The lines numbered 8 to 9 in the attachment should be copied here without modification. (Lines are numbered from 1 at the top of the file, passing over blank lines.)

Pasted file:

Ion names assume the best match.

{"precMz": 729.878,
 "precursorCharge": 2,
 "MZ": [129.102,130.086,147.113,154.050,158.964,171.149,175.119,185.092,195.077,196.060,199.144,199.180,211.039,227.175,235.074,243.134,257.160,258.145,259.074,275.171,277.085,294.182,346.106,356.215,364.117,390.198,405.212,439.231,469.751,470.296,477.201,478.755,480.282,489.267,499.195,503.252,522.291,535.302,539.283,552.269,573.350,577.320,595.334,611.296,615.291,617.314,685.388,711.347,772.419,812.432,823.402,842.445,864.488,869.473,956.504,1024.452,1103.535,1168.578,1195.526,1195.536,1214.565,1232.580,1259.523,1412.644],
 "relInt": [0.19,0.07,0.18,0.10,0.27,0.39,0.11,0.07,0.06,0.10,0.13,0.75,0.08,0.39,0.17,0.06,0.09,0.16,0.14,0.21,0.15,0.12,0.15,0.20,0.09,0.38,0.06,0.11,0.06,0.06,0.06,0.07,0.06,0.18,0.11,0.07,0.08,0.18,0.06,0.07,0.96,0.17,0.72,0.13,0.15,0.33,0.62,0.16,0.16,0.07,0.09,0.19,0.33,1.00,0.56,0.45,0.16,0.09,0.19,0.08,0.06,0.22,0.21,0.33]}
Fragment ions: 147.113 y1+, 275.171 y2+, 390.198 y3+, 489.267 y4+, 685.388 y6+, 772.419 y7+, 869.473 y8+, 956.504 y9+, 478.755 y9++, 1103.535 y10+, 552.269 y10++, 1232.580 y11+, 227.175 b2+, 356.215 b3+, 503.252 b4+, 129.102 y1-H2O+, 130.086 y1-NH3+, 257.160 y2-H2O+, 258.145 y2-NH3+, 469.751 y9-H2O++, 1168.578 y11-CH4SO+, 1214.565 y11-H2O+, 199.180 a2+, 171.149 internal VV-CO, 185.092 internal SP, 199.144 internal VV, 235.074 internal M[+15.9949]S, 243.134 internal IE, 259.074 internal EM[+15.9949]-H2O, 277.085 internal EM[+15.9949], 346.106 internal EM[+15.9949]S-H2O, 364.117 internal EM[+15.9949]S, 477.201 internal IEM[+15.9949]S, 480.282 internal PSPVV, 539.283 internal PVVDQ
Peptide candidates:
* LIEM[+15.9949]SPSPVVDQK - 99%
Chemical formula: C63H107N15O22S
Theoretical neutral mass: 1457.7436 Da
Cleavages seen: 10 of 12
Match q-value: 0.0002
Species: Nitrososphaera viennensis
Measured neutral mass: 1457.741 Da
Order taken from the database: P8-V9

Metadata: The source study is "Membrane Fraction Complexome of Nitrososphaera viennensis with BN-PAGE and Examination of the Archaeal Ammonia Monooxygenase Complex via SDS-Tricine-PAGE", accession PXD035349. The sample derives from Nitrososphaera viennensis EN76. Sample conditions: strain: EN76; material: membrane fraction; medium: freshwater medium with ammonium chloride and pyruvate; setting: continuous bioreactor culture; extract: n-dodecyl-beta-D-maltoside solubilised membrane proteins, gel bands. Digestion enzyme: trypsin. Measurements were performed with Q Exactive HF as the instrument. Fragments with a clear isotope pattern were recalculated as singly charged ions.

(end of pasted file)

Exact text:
* LIEM[+15.9949]SPSPVVDQK - 99%
Chemical formula: C63H107N15O22S